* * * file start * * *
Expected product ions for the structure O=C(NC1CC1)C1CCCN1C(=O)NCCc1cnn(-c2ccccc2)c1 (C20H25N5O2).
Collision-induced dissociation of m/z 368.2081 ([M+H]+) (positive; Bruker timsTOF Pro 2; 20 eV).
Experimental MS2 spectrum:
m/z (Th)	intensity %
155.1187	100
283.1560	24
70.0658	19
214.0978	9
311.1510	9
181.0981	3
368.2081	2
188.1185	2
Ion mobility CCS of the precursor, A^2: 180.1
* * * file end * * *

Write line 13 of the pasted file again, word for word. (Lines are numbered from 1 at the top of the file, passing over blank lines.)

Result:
Ion mobility CCS of the precursor, A^2: 180.1